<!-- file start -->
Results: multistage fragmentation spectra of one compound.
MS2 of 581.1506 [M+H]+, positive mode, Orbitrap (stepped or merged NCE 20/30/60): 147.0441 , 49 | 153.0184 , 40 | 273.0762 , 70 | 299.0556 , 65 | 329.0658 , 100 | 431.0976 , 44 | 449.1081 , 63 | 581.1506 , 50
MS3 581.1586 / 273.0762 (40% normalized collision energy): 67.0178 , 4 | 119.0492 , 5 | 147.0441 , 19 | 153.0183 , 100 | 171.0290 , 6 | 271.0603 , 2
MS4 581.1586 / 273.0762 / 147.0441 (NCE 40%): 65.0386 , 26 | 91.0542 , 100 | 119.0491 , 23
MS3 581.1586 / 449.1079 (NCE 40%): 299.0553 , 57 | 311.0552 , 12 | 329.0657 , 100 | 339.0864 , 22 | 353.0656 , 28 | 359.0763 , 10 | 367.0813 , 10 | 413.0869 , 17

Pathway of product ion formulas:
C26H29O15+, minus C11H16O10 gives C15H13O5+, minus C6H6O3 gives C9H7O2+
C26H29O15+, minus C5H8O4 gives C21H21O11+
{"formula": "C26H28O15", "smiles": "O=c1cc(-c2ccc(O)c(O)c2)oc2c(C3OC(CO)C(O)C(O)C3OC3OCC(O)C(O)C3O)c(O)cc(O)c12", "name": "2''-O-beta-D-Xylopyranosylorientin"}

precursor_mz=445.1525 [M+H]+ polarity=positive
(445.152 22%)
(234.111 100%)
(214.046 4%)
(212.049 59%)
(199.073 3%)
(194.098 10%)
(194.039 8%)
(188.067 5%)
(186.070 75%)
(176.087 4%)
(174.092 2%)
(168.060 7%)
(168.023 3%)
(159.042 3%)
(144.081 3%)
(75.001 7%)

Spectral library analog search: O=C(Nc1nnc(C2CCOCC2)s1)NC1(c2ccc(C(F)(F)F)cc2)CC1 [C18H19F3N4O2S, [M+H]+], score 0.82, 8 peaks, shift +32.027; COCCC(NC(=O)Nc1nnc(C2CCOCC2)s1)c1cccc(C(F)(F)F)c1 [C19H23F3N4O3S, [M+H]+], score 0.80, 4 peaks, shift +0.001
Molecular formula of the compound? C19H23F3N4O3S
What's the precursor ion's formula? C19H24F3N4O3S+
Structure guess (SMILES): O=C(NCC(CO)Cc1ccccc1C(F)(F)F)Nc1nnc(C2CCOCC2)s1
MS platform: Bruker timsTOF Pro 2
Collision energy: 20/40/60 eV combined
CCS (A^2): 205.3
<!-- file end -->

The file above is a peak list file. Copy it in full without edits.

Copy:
Results: multistage fragmentation spectra of one compound.
MS2 of 581.1506 [M+H]+, positive mode, Orbitrap (stepped or merged NCE 20/30/60): 147.0441 , 49 | 153.0184 , 40 | 273.0762 , 70 | 299.0556 , 65 | 329.0658 , 100 | 431.0976 , 44 | 449.1081 , 63 | 581.1506 , 50
MS3 581.1586 / 273.0762 (40% normalized collision energy): 67.0178 , 4 | 119.0492 , 5 | 147.0441 , 19 | 153.0183 , 100 | 171.0290 , 6 | 271.0603 , 2
MS4 581.1586 / 273.0762 / 147.0441 (NCE 40%): 65.0386 , 26 | 91.0542 , 100 | 119.0491 , 23
MS3 581.1586 / 449.1079 (NCE 40%): 299.0553 , 57 | 311.0552 , 12 | 329.0657 , 100 | 339.0864 , 22 | 353.0656 , 28 | 359.0763 , 10 | 367.0813 , 10 | 413.0869 , 17

Pathway of product ion formulas:
C26H29O15+, minus C11H16O10 gives C15H13O5+, minus C6H6O3 gives C9H7O2+
C26H29O15+, minus C5H8O4 gives C21H21O11+
{"formula": "C26H28O15", "smiles": "O=c1cc(-c2ccc(O)c(O)c2)oc2c(C3OC(CO)C(O)C(O)C3OC3OCC(O)C(O)C3O)c(O)cc(O)c12", "name": "2''-O-beta-D-Xylopyranosylorientin"}

precursor_mz=445.1525 [M+H]+ polarity=positive
(445.152 22%)
(234.111 100%)
(214.046 4%)
(212.049 59%)
(199.073 3%)
(194.098 10%)
(194.039 8%)
(188.067 5%)
(186.070 75%)
(176.087 4%)
(174.092 2%)
(168.060 7%)
(168.023 3%)
(159.042 3%)
(144.081 3%)
(75.001 7%)

Spectral library analog search: O=C(Nc1nnc(C2CCOCC2)s1)NC1(c2ccc(C(F)(F)F)cc2)CC1 [C18H19F3N4O2S, [M+H]+], score 0.82, 8 peaks, shift +32.027; COCCC(NC(=O)Nc1nnc(C2CCOCC2)s1)c1cccc(C(F)(F)F)c1 [C19H23F3N4O3S, [M+H]+], score 0.80, 4 peaks, shift +0.001
Molecular formula of the compound? C19H23F3N4O3S
What's the precursor ion's formula? C19H24F3N4O3S+
Structure guess (SMILES): O=C(NCC(CO)Cc1ccccc1C(F)(F)F)Nc1nnc(C2CCOCC2)s1
MS platform: Bruker timsTOF Pro 2
Collision energy: 20/40/60 eV combined
CCS (A^2): 205.3